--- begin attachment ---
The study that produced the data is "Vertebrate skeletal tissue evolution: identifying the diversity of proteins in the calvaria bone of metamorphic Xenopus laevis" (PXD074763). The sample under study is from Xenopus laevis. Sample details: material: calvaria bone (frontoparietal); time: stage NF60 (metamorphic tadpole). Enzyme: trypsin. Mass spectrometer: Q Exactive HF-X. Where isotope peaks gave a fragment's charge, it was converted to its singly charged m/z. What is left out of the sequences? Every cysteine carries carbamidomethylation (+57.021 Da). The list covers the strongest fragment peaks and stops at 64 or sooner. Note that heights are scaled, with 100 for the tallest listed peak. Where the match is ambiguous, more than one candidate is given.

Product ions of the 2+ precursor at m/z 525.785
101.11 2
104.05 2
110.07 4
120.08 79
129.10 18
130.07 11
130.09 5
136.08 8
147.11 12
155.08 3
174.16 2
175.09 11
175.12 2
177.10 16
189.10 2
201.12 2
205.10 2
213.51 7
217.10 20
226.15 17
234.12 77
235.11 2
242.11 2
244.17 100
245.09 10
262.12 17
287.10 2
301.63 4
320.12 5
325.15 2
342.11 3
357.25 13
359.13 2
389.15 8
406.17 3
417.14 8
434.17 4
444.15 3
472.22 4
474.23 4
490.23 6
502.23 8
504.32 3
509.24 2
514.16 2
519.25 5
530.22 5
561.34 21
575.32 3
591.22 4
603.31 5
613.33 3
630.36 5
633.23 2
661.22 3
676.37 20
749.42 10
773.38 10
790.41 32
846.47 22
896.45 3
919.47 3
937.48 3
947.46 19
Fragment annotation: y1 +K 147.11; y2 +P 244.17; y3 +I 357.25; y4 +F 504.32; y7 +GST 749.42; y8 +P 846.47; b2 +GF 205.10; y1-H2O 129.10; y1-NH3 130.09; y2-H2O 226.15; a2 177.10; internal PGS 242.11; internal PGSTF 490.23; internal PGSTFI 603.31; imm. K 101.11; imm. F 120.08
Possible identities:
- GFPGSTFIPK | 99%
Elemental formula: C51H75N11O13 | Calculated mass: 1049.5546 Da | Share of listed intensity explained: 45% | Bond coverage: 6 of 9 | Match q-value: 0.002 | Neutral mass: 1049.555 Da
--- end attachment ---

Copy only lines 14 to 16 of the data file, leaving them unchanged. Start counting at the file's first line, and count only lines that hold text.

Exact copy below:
175.09 11
175.12 2
177.10 16